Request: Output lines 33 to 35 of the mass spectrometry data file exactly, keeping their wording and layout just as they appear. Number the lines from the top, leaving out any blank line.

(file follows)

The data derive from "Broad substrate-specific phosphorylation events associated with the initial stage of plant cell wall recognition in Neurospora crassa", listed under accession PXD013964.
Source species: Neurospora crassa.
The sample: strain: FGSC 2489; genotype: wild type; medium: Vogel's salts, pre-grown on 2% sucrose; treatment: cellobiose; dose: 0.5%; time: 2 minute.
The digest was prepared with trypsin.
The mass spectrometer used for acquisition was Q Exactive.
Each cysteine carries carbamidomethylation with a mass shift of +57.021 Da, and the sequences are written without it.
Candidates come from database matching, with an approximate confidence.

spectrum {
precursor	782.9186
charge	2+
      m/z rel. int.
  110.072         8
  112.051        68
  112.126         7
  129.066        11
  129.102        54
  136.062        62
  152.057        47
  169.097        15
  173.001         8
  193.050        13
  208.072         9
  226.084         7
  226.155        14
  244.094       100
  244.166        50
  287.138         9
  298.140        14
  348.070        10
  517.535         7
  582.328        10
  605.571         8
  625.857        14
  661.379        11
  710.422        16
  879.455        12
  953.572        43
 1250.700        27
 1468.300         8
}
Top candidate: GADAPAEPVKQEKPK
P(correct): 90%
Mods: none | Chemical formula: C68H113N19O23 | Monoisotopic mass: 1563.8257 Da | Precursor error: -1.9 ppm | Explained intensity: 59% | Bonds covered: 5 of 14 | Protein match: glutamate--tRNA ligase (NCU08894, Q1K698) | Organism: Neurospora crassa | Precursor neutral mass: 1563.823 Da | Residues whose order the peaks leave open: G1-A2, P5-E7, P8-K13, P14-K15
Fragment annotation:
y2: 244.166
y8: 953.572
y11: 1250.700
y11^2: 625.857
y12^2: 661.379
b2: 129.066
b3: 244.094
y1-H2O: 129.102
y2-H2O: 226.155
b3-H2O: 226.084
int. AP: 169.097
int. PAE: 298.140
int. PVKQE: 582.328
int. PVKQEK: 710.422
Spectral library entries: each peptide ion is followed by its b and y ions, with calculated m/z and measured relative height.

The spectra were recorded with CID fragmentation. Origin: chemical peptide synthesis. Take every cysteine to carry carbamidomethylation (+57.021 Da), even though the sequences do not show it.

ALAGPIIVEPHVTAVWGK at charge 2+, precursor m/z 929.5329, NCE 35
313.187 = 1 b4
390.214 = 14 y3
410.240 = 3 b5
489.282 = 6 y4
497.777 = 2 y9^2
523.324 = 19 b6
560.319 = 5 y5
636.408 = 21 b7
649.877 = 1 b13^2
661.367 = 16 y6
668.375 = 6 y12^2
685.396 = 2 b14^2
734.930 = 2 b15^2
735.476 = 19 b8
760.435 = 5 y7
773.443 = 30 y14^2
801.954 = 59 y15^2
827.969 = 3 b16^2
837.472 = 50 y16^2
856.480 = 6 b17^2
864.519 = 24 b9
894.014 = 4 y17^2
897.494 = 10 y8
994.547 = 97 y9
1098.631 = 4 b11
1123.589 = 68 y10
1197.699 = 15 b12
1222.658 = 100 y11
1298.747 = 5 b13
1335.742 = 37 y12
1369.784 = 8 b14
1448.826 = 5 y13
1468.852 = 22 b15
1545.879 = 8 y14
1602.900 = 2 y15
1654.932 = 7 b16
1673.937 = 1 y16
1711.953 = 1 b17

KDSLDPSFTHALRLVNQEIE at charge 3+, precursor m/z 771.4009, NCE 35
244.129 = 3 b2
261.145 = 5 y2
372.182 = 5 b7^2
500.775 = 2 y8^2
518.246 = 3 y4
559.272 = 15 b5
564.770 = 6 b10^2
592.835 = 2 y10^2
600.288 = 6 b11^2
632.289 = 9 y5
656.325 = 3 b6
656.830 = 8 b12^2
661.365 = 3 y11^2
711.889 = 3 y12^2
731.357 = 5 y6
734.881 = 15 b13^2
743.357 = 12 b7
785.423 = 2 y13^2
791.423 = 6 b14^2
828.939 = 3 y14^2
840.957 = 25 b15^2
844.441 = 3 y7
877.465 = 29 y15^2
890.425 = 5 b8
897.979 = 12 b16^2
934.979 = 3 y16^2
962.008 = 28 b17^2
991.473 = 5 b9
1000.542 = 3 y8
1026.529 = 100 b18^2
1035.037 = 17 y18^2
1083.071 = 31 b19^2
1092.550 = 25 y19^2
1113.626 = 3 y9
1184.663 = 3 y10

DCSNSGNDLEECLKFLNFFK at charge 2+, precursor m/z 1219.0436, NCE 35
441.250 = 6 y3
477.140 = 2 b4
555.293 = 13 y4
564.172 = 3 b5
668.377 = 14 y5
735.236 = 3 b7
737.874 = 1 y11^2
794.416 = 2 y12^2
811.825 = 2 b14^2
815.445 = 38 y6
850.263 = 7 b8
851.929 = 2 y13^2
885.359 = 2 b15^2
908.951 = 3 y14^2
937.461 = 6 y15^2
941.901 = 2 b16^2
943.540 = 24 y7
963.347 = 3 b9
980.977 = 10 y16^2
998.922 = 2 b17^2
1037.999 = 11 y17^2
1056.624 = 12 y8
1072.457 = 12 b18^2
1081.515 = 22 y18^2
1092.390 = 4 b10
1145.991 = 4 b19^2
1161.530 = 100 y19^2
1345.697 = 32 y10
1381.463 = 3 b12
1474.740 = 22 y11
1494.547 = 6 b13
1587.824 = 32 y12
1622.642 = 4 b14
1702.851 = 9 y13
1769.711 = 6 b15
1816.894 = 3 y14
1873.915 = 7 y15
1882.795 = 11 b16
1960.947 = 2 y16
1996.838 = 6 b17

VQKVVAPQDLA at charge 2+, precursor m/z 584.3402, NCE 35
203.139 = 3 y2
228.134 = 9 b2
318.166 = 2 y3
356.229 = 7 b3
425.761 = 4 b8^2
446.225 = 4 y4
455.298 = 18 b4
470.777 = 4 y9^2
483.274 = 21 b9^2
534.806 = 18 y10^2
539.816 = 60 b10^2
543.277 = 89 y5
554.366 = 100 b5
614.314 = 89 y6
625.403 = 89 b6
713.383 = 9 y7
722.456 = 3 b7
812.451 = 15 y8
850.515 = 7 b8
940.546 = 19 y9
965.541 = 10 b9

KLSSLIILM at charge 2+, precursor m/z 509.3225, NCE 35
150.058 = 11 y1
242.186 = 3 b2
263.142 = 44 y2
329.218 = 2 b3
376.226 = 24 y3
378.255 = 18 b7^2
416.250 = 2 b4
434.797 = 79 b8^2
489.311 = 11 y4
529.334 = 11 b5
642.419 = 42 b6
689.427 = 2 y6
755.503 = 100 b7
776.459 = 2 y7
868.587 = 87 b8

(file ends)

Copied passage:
  625.857        14
  661.379        11
  710.422        16